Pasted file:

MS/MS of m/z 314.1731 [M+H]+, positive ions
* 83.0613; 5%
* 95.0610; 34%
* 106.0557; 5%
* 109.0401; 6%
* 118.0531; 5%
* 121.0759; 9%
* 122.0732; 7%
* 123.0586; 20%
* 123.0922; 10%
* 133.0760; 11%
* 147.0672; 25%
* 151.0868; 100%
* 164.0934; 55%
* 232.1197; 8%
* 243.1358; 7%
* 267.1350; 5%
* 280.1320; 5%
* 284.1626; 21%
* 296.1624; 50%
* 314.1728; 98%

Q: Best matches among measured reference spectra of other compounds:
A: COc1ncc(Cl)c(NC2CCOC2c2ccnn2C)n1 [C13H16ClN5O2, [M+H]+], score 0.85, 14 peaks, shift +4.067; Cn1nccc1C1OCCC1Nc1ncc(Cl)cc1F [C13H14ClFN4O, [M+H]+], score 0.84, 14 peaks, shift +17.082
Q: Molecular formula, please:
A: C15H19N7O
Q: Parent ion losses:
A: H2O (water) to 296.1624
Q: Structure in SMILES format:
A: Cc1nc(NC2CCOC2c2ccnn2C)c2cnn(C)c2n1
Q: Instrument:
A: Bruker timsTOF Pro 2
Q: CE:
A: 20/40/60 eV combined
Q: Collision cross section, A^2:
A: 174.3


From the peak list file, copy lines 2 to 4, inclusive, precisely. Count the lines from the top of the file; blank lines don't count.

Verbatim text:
* 83.0613; 5%
* 95.0610; 34%
* 106.0557; 5%